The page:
Oum Shatt “Oum Shatt”
(Snow White Records / Rough Trade)
It’s about time, that this album is finally being released: Oum Shatt have been around for over three years, and many of you have probably seen them live already. Not necessarily in your neighborhood, because from the start Oum Shatt have been playing international festivals like Transmusicales or Fusion. That is nothing to be taken granted for bands from Germany (but it certainly is for drummer Chris Imler: his most dedicated fanbase is in Italy, I think), but Oum Shatt do not fit into the German Indie Pop model anyway.
Beginning with the fact, that Jonas Poppe, Chris Imler, Jörg Wolschina and Richard Murphy are “old hands“: Jonas Poppe once had this interesting, but criminally overlooked band Kissogram; Wolschina was/is guitarist of Der Elegante Rest; Richard Murphy usually plays with Michael Knight; listing Imler’s band-involvements would be to long here. The diverse backgrounds and experiences account in total for the most laid-back and most passionate music (love the contradiction), you have heard in a long time. Its most striking feature of the Oum-Shatt-Sound is the use of arabic harmonies and rhythms. According to Poppe the band name is a bow to the singer Umm/Oum Kalthoum, who was deemed the „Egyptian Callas“ (generally a lot of homage is being paid to women on this album: see song titles like “Power to the Women of the Morning Shift“, “Madame O“, “Silent Girl“). Furthermore there are Wave-, Surf-, and stripped down Rock’n’Roll-ingredients: dark base lines, spiraling synthie-intros, Jonas Poppe’s melancholic vocals and crystal clear guitar parts (for the experts: based on the Phrygian scale). “Egyptian Reggae“ meets Franz Ferdinand, to be very very brief, but comparisons are not very useful regarding Oum Shatt. The tracks are complex and elaborately constructed – and at the same time how this all can drift off into ecstatic improvisations live – Imler at the drums is ready to erupt at all times, which is even omnipresent in the album versions of the songs. “Oum Shatt“ are fanning out a complete cycle of references and images, from Film Noir soundtracks to „Lawrence of Arabia“ to the run-down Western Berlin of the 1980s – place- and timeless in the best sense, although Poppe does offer comments to the present in his lyrics (e.g. the stock exchange crashes, while he is in bed with Madame O).
Personally, I’m very grateful for this album, but there is one thing I can’t forgive you, Oum Shatt: That you get me to perform awkward pseudo belly dance movements to songs like „Hot Hot Cold Cold“ or „Gold to Straw“, while you are looking as cool as Clark Gable.
The super group from Berlin, that’s being talked about. Jonas Poppe, former Kissogram, wrote the songs, other members of the band are the Staatsakt artist Chris Imler, Hannes Lehmann from Contriva and Jörg Wolschina (Der Elegante Rest). Much of what I wanted to say here had already been written on Intro, Spiegel.de or Laut.de. “Everything has been said, but yet not from everyone“ (Karl Valentin).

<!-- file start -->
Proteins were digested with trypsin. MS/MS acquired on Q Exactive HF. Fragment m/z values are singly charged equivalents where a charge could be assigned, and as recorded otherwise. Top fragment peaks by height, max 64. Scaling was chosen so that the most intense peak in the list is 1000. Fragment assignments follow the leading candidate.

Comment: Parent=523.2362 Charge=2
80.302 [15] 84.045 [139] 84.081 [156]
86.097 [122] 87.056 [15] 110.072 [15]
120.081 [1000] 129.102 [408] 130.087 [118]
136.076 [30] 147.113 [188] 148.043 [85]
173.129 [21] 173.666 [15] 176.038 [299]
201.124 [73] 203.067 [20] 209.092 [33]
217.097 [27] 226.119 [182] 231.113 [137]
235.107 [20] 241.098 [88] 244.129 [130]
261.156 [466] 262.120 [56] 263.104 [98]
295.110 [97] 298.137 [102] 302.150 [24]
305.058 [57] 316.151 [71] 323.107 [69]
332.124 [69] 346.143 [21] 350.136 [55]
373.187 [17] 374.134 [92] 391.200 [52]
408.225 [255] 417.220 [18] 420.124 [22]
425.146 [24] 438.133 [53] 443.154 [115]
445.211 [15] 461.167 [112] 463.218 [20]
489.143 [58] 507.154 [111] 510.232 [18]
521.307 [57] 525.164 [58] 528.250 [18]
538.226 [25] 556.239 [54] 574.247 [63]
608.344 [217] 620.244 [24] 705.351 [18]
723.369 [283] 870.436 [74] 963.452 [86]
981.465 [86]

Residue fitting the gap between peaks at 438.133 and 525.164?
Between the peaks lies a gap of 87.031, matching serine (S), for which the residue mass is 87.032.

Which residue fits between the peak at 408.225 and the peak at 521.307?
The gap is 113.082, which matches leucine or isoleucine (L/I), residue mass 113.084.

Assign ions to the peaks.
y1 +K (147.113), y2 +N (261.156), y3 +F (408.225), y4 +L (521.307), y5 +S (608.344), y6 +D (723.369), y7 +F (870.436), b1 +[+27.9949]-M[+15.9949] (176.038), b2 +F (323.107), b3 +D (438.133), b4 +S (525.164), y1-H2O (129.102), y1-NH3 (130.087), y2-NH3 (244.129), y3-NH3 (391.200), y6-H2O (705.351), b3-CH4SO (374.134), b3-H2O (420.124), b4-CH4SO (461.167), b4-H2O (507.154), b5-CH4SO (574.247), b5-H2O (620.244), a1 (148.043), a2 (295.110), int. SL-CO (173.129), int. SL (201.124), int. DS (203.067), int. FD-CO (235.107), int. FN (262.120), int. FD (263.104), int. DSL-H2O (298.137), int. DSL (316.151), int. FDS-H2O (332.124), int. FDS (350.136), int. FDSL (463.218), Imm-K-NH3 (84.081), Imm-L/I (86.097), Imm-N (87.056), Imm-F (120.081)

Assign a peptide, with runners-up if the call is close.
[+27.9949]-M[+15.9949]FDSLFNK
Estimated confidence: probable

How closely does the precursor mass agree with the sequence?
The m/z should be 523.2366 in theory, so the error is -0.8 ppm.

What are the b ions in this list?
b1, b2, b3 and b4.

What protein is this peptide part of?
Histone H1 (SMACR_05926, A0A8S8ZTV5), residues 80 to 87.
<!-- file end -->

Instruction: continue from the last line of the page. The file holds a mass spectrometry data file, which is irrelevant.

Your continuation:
On Spiegel.de it has being talked about “glamorous slackness“, what also crossed my mind while listening to it (and what appeals to me as a good phlegmatic person). What’s interesting is, that the slackness is being retained once the music gets more dynamic, like in the amazing “Tripped Up / Laid Low“, which ich quite ambitious in a rhythmic regard, although the music does not SOUND ambitious at all. I recall an old Spex review by Michael Ruff about Yeah Yeah Noh, in which he wrote: “If there is something like a wall of sound, this here is a mesh wire of sound.“ This sentence can perfectly be transferred on Oum Shatt. Notwithstanding all the intricacies, that distinguishes this music, the sound remains mostly transparent. The guitars describe winding trajectories, which almost appear like arabesques set to music. I don’t know if the oriental influence, that has been attributed to the band in reviews has any relation to this (because I can’t describe what is meant by this). Is it possible, that Oum Shatt just listened to a lot of „Egyptian Reggae“ from Jonathan Richman? The first song “Power to the Women of the Morning Shift“ is evocative of this. It’s quite the hit, thanks to the pointed guitar motif and the lyrics, where it however remains unclear in which trade the women are working in the morning shift – a great pity. The band cultivated a preference for the cryptic, which is shown in the lyrics as well as in the cover aesthetics. The lyrics for „Hot Hot Cold Cold“ (musically the least slackly song!) could for example be written from a guitar’s point of view. On the cover photos people (probably the band members) are almost exclusively partly. The focus is rather lying on graphic design and form then on accuracy and clarity. By staging themselves so demonstratively as a cool band, the record sounds even better!